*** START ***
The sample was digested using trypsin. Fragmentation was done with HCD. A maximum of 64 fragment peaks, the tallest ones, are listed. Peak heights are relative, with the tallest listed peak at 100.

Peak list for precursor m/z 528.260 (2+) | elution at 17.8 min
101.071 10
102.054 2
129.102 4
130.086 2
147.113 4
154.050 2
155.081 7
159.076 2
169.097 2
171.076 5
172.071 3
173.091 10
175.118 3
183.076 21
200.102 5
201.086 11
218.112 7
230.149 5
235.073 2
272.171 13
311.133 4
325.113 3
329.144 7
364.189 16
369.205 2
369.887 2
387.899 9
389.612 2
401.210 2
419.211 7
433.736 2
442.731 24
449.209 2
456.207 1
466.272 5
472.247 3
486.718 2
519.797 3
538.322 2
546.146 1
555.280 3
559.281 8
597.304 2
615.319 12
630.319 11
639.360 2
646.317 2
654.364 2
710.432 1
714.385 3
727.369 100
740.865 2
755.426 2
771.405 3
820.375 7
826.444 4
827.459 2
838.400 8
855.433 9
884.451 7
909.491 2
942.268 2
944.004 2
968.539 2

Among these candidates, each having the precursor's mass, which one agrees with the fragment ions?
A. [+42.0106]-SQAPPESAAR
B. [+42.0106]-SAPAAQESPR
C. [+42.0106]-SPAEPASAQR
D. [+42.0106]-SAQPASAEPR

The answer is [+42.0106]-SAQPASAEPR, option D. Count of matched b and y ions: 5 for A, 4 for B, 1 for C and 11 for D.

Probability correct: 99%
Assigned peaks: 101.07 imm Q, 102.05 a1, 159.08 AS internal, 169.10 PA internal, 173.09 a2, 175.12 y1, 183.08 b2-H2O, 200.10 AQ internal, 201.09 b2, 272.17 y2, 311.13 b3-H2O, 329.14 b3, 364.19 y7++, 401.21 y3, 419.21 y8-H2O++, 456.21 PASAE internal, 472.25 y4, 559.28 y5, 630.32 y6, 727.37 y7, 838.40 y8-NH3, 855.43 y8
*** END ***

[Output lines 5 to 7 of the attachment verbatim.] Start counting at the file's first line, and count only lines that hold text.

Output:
129.102 4
130.086 2
147.113 4